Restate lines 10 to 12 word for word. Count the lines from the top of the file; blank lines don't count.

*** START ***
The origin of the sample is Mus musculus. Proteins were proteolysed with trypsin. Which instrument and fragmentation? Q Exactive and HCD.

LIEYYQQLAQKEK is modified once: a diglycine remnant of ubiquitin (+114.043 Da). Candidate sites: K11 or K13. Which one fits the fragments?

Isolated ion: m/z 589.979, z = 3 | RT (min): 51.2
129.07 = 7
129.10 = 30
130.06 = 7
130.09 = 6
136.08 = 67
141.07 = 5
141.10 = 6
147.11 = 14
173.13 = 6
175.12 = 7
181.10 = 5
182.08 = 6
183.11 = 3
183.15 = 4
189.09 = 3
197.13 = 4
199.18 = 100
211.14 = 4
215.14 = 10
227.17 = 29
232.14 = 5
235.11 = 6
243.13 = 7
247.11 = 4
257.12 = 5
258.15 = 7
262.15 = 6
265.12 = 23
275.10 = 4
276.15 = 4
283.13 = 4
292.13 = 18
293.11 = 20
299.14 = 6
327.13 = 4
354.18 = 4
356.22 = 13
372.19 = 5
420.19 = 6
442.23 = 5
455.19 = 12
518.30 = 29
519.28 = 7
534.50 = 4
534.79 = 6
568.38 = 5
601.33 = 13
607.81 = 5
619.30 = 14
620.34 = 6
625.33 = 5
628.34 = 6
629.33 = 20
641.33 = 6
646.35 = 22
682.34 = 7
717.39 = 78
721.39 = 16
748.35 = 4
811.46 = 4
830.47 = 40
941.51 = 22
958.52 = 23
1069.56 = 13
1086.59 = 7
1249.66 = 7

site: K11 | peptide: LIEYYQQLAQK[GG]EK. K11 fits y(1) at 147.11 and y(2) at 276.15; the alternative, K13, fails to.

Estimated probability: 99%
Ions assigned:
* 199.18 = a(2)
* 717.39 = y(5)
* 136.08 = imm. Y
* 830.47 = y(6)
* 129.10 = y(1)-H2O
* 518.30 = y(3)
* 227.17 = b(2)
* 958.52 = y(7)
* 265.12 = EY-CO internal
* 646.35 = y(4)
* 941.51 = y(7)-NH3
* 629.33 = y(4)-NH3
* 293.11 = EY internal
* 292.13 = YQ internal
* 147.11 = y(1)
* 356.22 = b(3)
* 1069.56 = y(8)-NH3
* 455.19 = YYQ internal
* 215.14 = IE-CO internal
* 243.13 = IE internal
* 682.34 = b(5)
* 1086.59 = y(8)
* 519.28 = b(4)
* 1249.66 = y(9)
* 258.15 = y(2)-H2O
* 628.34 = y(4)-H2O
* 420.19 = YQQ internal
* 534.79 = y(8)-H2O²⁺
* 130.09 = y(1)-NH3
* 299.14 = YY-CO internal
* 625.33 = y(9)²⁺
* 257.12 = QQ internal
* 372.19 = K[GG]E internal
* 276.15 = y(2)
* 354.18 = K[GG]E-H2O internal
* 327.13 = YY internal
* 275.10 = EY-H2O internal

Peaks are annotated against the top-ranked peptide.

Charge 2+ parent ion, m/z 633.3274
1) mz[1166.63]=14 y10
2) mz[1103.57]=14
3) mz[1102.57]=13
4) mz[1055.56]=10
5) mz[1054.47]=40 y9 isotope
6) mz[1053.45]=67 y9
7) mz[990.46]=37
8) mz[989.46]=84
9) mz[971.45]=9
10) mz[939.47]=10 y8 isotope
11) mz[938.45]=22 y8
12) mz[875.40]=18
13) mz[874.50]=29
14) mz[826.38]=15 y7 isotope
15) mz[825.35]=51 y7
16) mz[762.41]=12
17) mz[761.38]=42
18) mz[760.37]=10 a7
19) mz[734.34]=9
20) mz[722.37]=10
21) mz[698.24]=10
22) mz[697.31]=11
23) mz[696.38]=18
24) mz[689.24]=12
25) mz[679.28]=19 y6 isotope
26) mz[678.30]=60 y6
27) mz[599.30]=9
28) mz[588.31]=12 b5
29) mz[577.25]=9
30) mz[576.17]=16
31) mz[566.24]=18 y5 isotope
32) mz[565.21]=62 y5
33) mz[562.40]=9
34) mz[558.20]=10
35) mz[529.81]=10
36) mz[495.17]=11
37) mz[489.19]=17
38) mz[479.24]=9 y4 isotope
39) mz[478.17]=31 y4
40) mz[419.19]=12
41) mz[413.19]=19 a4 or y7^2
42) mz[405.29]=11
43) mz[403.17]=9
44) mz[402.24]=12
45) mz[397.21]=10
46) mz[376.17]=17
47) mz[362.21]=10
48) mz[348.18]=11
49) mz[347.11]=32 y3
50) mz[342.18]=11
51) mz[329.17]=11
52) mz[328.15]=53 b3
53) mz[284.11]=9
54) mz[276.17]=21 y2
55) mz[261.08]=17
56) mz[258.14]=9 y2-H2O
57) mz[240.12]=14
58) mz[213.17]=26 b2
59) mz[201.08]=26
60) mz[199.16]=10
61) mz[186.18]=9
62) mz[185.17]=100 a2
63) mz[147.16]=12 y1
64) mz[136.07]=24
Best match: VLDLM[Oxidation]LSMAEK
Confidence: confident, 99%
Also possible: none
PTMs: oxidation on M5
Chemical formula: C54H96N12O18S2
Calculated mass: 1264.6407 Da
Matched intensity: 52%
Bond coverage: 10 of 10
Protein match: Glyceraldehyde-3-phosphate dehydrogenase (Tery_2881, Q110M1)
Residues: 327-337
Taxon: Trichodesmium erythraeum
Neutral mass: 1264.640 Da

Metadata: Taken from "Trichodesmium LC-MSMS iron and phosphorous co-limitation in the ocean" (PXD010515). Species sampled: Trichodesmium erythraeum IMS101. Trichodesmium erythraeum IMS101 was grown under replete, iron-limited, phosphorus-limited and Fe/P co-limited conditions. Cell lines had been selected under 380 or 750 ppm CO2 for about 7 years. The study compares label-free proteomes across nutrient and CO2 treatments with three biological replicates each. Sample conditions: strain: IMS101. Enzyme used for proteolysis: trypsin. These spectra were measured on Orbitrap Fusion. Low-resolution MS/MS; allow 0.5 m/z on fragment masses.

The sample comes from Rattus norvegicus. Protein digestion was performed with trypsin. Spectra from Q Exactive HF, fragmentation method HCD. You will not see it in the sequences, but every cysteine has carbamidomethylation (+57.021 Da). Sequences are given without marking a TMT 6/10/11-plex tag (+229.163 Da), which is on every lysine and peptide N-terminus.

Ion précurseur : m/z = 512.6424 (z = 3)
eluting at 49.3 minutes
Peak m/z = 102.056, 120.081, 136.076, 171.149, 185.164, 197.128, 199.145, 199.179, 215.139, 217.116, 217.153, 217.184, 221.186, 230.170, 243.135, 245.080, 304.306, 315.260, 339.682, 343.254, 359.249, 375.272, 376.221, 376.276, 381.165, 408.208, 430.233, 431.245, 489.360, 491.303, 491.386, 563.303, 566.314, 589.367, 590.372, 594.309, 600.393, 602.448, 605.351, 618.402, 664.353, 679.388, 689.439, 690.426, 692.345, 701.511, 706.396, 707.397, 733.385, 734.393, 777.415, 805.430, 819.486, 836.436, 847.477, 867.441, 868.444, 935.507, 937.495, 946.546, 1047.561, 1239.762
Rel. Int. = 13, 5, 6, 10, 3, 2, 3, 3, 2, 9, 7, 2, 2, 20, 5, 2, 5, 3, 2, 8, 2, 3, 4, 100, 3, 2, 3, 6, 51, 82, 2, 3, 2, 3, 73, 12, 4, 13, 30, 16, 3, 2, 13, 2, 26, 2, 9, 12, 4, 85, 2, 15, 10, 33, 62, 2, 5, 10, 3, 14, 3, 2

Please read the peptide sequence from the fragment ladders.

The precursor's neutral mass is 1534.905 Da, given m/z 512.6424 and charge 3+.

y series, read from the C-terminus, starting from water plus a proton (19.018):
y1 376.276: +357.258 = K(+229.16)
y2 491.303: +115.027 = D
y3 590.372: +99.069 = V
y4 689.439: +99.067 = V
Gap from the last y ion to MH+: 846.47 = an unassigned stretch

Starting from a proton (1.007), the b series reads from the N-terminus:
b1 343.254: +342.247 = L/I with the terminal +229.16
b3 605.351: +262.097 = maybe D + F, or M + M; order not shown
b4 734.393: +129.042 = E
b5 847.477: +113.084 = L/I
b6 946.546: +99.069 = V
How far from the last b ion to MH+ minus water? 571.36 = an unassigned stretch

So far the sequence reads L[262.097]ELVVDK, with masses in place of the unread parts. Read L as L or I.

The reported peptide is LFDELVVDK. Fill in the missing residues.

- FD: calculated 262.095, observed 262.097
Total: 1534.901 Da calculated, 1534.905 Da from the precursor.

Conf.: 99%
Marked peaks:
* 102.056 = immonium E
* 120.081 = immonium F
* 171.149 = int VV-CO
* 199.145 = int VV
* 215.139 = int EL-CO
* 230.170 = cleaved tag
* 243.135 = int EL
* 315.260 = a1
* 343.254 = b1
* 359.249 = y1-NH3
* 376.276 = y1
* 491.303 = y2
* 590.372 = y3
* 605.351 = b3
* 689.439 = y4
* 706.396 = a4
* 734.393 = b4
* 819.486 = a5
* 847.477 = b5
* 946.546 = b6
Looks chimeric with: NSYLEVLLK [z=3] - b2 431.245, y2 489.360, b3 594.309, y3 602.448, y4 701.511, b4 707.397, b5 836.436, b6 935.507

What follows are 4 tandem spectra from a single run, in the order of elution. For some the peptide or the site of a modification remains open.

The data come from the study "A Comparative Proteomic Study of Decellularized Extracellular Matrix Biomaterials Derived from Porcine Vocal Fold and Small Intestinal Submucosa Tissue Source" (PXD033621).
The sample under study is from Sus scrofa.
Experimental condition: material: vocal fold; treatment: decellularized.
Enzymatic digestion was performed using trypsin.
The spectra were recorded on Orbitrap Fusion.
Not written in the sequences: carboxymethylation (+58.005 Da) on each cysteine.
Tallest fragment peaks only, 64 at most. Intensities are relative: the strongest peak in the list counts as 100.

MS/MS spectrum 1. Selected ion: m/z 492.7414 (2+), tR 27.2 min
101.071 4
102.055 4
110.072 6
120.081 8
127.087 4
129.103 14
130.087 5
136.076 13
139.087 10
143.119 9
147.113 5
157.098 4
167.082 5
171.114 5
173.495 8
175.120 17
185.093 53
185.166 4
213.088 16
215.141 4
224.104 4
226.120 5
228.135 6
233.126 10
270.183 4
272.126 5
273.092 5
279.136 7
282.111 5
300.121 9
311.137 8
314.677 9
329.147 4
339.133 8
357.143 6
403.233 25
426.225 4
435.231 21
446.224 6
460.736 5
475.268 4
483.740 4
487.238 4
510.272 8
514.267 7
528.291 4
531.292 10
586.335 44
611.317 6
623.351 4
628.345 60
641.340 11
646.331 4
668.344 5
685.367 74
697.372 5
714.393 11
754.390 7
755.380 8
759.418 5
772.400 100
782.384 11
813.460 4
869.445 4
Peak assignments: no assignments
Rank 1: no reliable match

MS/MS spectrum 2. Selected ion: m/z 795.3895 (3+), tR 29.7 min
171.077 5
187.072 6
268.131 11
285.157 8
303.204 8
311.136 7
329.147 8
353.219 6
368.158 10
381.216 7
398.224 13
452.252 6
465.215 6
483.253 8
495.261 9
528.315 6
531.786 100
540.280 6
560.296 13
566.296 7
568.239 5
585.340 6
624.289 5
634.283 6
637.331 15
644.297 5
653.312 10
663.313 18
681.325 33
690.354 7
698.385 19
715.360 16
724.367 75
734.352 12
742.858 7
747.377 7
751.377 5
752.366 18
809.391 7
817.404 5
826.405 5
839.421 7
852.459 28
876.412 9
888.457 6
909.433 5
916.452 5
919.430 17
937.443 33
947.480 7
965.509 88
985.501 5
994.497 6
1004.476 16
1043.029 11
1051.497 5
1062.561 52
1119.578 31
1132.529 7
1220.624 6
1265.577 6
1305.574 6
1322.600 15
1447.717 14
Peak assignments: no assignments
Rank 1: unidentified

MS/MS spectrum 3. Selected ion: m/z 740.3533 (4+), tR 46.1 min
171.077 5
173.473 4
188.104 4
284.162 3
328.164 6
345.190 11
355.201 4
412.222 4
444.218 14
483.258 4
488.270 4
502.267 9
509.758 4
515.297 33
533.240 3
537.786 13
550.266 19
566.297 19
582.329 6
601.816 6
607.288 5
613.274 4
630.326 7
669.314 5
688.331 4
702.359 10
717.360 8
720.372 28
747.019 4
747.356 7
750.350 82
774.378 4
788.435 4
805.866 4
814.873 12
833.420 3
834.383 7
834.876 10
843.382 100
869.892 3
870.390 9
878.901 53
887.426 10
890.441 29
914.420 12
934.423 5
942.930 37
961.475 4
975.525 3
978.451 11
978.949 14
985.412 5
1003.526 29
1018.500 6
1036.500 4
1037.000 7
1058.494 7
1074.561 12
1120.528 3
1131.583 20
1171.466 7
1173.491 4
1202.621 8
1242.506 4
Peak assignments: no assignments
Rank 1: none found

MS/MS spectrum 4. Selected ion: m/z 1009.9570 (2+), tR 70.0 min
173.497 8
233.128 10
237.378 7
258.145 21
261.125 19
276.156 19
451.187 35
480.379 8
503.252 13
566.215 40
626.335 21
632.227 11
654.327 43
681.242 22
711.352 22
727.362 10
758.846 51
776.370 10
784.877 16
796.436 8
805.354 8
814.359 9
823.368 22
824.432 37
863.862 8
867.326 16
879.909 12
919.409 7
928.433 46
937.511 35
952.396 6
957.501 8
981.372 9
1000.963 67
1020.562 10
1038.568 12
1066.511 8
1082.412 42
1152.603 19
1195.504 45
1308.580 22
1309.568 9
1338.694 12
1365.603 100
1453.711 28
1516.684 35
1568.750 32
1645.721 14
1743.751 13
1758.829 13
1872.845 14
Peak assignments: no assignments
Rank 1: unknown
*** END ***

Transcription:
141.10 = 6
147.11 = 14
173.13 = 6